19 Hastings Women's L.J. 259 (2008)
Challenging Changing Legal Definitions of Family in Same-Sex Domestic Violence

handle is hein.journals/haswo19 and id is 267 raw text is: Challenging Changing Legal Definitions of Family
in Same-Sex Domestic Violence
Shannon Little*
One called repeatedly, threatening to ruin the victim by telling
scandalous stories about the victim's sexual practices and health to police,
family, friends, and colleagues.' Another's threat was more physical, and it
included brandishing a knife, grabbing the victim's face, and pushing.2
Another engaged in an all-out battle: punching the victim in the face,
stomach, and head, and kicking the victim in the shins.3 The situations
vary, but the common thread is that the perpetrators and the victims were
men in homosexual relationships, and law enforcement and the legal
structures designed to end domestic violence failed the victims.
Domestic violence law has made great strides from the time when
husbands were allowed to beat their wives with a switch no larger than his
thumb.4 Courts no longer explicitly hold that the best response to violence
is to draw the curtain, shut out the public gaze, and leave the parties to
forget and forgive.,5  Federal and state criminal/civil laws outlaw and
attempt to prevent domestic violence, also referred to as intimate partner
violence, domestic abuse, and partner abuse.6   In the 1970s, the
feminist movement focused on developing an understanding of domestic
violence as a product of patriarchy and devoted energy to funding and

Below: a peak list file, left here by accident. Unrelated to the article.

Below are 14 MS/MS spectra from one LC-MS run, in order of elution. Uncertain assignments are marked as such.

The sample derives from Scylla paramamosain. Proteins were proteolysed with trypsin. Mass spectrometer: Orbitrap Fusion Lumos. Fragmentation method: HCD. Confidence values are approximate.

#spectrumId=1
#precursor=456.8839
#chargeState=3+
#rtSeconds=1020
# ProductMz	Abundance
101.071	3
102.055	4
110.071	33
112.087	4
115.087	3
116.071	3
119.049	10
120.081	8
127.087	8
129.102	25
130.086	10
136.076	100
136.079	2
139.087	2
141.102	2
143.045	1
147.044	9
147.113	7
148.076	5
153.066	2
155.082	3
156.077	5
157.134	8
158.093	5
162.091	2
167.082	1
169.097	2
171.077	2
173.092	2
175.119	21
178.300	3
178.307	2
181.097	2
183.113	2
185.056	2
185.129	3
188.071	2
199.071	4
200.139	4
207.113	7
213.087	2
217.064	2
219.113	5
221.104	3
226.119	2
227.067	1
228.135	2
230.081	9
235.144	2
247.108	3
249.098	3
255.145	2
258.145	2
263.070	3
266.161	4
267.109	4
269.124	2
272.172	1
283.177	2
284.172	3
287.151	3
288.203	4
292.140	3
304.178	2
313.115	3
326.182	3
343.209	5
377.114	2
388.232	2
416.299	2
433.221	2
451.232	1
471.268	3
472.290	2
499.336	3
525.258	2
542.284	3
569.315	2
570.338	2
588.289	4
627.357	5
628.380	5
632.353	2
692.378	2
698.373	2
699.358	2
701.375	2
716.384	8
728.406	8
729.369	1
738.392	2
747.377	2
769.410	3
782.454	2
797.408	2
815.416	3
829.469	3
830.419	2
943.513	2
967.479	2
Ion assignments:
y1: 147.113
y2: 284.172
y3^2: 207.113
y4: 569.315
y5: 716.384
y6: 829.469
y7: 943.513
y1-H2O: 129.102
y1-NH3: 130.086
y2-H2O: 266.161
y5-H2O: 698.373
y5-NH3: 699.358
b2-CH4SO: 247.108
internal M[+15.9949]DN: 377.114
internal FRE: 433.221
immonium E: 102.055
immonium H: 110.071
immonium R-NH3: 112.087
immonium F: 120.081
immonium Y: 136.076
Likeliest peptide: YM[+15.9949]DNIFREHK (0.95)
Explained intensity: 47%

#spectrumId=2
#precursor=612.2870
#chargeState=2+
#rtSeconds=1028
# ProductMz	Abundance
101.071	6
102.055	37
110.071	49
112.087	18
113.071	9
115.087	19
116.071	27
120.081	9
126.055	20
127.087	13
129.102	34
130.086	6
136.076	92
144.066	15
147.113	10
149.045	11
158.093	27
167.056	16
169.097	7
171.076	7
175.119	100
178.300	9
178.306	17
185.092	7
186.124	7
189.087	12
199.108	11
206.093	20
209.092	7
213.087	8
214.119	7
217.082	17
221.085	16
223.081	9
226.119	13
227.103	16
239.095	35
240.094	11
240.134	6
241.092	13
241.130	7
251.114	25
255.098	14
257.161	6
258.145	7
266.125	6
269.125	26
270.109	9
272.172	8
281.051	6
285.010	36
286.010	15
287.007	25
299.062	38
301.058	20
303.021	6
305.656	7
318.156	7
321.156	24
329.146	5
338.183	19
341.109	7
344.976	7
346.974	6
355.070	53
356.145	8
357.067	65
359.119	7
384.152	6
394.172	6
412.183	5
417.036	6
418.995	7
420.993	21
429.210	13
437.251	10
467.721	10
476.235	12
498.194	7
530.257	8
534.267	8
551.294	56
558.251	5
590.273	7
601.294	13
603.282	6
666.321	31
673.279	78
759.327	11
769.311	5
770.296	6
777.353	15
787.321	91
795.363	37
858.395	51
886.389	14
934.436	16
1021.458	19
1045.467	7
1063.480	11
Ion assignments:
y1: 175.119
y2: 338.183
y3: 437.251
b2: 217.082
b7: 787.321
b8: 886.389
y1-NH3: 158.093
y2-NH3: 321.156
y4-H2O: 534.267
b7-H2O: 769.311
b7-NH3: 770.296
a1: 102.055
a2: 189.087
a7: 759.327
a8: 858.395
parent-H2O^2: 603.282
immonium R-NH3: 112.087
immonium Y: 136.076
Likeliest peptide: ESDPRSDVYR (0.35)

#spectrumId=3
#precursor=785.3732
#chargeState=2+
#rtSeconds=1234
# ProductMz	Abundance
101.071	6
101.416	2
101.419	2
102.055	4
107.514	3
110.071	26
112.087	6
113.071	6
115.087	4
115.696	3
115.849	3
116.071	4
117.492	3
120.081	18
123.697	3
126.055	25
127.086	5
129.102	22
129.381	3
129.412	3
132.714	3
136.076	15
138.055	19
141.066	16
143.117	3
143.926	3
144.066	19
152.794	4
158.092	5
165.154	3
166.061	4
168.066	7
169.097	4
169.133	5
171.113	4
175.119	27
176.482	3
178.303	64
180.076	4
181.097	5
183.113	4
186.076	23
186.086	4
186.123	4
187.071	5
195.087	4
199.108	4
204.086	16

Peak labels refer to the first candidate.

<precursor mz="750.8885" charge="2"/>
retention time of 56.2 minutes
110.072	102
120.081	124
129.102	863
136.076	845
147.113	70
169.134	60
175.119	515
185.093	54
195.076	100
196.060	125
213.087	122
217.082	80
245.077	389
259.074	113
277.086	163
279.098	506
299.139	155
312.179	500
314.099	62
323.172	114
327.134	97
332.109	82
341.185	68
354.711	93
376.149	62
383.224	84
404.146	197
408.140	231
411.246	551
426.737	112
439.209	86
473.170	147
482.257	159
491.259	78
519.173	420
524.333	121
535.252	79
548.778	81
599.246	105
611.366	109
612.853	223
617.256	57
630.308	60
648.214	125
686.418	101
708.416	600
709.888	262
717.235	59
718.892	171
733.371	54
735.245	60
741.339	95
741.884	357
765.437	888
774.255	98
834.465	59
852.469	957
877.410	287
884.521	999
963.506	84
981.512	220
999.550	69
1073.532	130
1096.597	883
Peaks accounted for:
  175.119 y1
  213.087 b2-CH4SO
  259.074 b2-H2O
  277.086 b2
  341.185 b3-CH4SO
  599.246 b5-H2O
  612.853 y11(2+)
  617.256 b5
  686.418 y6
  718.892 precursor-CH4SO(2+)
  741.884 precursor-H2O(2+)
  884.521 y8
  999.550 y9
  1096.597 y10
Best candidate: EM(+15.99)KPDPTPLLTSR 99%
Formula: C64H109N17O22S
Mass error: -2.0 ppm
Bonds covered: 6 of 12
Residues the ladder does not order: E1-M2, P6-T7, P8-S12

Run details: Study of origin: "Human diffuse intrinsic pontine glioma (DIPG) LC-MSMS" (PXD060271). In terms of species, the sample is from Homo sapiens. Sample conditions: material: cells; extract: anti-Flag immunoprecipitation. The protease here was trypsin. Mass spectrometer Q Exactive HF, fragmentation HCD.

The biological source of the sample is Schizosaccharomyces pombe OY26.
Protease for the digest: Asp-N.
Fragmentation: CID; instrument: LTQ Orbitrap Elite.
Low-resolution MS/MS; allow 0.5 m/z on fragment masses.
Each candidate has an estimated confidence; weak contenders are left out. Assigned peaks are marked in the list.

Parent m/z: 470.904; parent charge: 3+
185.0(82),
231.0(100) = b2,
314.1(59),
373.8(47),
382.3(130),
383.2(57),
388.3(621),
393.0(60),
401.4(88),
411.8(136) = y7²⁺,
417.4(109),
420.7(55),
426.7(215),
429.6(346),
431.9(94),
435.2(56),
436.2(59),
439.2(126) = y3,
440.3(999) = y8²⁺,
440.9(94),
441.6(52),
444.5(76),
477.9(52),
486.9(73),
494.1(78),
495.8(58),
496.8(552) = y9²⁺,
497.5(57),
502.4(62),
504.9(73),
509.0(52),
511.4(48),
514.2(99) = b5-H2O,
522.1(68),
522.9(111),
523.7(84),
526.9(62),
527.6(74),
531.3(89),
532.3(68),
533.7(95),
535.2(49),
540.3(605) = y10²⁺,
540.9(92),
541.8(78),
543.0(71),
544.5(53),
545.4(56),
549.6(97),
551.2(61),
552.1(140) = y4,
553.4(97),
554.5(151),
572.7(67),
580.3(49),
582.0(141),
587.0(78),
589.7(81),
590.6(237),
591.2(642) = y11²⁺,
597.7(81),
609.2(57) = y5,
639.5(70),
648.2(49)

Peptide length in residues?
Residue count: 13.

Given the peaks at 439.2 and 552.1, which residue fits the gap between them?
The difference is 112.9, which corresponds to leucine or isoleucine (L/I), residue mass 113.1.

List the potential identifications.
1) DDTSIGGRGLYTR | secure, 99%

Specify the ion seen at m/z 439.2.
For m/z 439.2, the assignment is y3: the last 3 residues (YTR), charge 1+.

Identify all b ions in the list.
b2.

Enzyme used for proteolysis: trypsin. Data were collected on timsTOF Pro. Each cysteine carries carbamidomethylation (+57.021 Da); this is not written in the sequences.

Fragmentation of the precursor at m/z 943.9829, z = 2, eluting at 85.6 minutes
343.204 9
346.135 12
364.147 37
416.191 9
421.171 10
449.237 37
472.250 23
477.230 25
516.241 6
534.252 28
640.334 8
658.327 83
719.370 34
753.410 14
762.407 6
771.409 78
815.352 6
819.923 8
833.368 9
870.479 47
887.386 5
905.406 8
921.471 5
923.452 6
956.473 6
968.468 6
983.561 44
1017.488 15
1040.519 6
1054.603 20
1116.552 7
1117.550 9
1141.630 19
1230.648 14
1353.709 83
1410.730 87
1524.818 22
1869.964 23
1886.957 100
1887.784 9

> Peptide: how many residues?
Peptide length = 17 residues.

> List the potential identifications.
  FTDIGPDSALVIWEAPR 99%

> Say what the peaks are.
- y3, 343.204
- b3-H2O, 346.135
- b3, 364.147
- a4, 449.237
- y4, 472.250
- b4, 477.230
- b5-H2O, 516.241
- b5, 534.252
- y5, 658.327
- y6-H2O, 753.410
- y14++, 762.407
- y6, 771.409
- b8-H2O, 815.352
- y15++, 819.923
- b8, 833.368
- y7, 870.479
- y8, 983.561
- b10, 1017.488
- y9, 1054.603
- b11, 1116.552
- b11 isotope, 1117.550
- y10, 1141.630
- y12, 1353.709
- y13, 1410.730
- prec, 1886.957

* J.D. Candidate, May 2008; University of California, Hastings College of the Law;
B.A., 2000, Journalism, American University, 2000. The Author served as the Executive
Symposium Editor for HWLTs 2008 symposium, Family Frontiers: Emerging Legal Issues
in the Post-Nuclear Era. She would like to give special thanks to the members of the
Hastings Women 's Law Journal and Kristen Washburn and Connie Cabello of Bay Area
Legal Aid's Alameda County family law division.
1. Richardson v. Easterling, 878 A.2d 1212, 1215 n.4 (D.C. Cir. 2005).
2. Moore v. Bentley, No. 03-AP-1003, 2004 WL 2804785, at *1 (Ohio Ct. App.
Sept. 23, 2004).
THEM: BATTERED GAY MEN AND DOMESTIC VIOLENCE 236-39 (Harrington Park Press 1991).
4. State v. Oliver, 70 N.C. 44, 45 (1874).
5. Id. at 45.
6. Riyah Lilith, Reconsidering the Abuse that Dare Not Speak Its Name: Criticism of
Recent Legal Scholarship Regarding Same Gendered Domestic Violence, 7 MICH. J.
GENDER& L. 181, 182 (2001).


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